Romani victims remembered on Holocaust Memorial Day

4 November 2014


Above: Romani people in Belzec extermination camp, Poland. The total number of Romani victims of the camp was unknown: almost 500,000 Jews were murdered there, with only one or two survivors


HOLOCAUST Memorial Day services have been taking place around the world, with many now mentioning the victims of O Porrajmos- Romani for The Devouring- the Romani genocide often referred to as "the forgotten Holocaust".

Yesterday, United Nations Secretary-General Ban Ki Moon spoke of the day he visited Auschwitz-Birkenau, where thousands of Romanies were imprisoned following Heinrich Himmler's "Auschwitz Decree" in December, 1942.

"I saw the barracks where Jews, Roma, Sinti, homosexuals, dissidents, prisoners of war and persons with disabilities spent their final days in the most brutal conditions," he said.

On a single night, 2nd August, 1944, 2,897 Romanies were murdered in Auschwitz. The night has become known as "Zigeunernacht", the Night of the Gypsies.

Elsewhere, in a move certain to cause controversy in his country, Hungary's UN ambassador, Csaba Korosi, told a press conference marking the 70th Anniversary of the Jewish and Roma Holocaust that "We owe an apology to the victims because the Hungarian state was guilty for the Holocaust."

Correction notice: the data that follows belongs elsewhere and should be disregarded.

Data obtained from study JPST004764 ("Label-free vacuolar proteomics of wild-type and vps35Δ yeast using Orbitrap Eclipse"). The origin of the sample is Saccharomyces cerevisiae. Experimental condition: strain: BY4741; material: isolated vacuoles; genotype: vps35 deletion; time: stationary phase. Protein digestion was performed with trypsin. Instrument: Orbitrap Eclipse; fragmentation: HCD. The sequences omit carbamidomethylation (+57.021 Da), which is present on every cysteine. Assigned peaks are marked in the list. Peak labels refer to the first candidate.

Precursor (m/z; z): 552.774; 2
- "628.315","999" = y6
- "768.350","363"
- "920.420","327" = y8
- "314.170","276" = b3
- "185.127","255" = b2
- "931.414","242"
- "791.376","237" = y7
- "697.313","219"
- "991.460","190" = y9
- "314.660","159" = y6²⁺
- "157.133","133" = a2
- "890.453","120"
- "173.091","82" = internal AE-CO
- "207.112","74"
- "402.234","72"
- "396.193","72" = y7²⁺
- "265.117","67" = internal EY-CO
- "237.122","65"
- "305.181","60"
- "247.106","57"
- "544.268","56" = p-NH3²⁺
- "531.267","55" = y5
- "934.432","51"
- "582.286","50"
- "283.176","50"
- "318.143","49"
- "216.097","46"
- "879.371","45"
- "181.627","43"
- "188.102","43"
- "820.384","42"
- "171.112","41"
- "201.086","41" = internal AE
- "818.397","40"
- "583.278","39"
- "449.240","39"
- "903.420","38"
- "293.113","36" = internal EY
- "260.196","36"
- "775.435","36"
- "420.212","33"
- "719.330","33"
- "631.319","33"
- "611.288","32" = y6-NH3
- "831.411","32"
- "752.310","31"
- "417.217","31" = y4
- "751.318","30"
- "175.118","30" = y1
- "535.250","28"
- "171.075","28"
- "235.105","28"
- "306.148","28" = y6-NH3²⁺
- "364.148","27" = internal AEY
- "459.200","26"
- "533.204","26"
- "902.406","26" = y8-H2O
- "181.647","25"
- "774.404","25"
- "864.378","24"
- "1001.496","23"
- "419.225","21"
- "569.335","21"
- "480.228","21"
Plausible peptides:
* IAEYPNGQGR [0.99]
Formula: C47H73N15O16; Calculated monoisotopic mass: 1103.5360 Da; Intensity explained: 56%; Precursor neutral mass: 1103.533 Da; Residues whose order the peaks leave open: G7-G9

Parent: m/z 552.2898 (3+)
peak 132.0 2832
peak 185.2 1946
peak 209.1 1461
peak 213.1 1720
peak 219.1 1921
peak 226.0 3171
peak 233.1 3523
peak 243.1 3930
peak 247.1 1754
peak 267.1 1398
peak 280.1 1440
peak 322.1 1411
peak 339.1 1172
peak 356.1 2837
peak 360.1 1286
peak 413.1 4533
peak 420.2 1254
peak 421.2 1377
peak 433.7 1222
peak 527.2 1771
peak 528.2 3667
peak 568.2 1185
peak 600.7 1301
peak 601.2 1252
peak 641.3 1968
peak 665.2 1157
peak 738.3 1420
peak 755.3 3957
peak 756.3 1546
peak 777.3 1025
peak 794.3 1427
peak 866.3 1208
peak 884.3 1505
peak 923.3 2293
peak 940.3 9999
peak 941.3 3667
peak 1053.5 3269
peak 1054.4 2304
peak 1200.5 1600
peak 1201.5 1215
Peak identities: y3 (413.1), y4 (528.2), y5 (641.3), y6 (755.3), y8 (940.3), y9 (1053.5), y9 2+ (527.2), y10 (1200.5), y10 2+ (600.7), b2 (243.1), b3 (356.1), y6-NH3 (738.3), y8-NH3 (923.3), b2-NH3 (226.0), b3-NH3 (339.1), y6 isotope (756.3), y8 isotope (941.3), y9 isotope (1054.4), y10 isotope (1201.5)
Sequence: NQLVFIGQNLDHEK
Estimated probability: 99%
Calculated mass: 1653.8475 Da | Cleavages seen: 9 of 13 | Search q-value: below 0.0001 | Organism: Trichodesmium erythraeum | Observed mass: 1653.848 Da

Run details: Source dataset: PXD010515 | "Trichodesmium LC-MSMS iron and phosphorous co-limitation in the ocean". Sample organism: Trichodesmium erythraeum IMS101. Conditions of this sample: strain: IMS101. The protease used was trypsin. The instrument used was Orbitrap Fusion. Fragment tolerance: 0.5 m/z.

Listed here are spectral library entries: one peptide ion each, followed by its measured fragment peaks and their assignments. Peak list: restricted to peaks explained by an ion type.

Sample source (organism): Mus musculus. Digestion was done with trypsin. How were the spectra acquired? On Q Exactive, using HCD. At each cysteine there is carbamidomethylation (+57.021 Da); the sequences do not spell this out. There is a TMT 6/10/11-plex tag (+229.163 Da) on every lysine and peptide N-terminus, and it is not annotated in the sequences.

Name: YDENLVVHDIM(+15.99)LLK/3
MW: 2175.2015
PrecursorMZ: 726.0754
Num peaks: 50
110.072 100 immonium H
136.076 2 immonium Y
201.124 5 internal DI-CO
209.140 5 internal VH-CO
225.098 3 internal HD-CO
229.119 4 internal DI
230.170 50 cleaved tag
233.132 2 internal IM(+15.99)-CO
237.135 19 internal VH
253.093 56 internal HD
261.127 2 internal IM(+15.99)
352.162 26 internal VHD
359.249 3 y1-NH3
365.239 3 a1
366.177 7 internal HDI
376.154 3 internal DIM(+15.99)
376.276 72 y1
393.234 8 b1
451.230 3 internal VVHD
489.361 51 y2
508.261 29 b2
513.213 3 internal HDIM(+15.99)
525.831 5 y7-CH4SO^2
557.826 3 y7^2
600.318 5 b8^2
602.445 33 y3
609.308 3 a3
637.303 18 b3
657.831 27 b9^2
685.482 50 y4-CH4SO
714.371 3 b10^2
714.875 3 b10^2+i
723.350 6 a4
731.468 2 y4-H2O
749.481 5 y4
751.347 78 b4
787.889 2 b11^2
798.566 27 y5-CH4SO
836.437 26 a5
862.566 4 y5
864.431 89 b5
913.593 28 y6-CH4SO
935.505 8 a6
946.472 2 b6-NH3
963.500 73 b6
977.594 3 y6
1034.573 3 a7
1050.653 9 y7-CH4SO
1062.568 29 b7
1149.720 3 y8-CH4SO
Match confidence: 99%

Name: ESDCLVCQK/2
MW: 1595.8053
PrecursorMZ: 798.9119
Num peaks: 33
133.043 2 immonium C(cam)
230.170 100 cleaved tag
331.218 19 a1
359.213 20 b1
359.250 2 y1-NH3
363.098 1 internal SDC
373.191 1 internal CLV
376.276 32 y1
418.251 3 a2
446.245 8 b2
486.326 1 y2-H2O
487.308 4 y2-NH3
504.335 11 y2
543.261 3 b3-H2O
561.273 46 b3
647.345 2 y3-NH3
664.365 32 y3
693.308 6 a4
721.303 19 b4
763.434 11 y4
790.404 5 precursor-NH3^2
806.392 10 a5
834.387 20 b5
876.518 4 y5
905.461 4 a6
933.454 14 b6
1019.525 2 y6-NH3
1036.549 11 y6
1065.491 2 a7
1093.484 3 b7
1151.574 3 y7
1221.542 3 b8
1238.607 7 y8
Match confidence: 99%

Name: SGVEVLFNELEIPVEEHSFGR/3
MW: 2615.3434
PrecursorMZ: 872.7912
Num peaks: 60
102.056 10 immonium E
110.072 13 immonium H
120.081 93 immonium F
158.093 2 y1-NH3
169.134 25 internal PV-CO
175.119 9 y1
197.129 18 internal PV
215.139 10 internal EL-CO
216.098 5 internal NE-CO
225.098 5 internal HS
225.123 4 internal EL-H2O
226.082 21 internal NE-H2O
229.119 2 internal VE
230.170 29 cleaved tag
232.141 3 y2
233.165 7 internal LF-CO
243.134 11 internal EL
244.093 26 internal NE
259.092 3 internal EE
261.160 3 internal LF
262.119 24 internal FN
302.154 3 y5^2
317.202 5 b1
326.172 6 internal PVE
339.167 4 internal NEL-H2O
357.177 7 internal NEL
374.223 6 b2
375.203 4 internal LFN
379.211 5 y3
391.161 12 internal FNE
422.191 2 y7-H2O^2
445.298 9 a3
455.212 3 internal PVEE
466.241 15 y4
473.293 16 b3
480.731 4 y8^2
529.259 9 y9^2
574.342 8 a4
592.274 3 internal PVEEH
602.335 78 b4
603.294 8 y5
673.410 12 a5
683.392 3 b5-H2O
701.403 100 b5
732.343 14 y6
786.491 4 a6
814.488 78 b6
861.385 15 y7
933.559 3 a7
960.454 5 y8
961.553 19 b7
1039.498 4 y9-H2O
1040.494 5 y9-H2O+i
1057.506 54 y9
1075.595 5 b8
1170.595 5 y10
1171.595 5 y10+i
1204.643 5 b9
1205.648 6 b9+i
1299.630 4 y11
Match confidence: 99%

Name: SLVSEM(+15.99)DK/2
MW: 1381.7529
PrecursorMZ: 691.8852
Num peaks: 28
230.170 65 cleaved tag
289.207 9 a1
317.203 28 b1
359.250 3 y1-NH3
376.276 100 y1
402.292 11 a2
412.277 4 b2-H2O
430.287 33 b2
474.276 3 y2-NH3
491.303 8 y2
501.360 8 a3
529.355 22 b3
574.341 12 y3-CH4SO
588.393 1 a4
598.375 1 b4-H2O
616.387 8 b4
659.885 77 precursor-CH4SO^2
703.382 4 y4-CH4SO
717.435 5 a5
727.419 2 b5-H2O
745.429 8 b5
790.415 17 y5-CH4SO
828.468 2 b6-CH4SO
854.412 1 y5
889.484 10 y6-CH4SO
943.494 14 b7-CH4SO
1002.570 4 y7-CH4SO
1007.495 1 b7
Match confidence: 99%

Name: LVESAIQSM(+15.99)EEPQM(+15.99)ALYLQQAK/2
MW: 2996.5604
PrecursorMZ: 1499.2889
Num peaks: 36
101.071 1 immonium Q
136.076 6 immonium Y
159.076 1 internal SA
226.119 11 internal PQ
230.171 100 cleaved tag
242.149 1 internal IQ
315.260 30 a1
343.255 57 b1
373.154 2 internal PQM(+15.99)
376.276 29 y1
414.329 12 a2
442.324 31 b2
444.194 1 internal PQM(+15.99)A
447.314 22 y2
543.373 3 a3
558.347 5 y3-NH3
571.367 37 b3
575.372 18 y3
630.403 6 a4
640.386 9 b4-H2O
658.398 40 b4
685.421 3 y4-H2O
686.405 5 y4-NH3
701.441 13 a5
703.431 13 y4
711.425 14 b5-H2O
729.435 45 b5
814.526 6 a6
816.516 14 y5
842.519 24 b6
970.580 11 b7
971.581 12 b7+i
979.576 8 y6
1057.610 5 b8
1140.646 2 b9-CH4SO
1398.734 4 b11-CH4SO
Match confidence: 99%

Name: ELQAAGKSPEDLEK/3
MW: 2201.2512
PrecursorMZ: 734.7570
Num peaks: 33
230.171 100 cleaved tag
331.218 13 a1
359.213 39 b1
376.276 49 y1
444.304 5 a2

The news was well received in Jewish newspapers: however, Hungary's far-right Jobbik party provoked outrage last year by unveiling a statue of former president and close ally of Hitler, Mikloz Horthy. Over half a million Hungarian Jews died in the Holocaust.

29th February will also mark the first anniversary of the death of one of the most famous Roma survivors of the death camps. Ceija Stojka- pronounced "Chaya Stoyka"- was born in 1933, the year Hitler came to power, and remembered eating scraps of leather to survive the war years.

Ceija Stojka, a renowned painter and singer, came from a very large Romani family- her extended family numbered over 200 people. But only five survived the Holocaust.

Above: Ceija Stojka was one of only five Holocaust survivors from an extended Romani family of over 200


"I will remember Auschwitz every moment of my waking life," she once said. 

Official estimates of the Romani death toll vary from 200,000 to 1.5 million.

SS records and other official documents did not always refer to "Zigeuner"- a German term for Gypsies- and often listed Romani people as "remainder to be liquidated".

This and other factors have made it difficult for researchers to agree on a total number of Romanies murdered in Europe during the 1930s and 1940s.

The German government admitted that there had been a genocide of Sinti and Roma people in 1982, almost four decades after the liberation of the Nazi death camps by allied forces.

A memorial to the Roma and Sinti victims of the Holocaust was finally unveiled in Berlin in October, 2012- 67 years after the end of hostilities in Western Europe.

Whereas 'Roma' generally refers to Romani people from Eastern Europe, many Romani people in Western continental Europe call themselves 'Sinti', as well as 'Manouches' or 'Manush' in France.

It is likely that the Romany Gypsies of Great Britain are descendants of the Sinti, due to similarities in the way they speak the Romani language.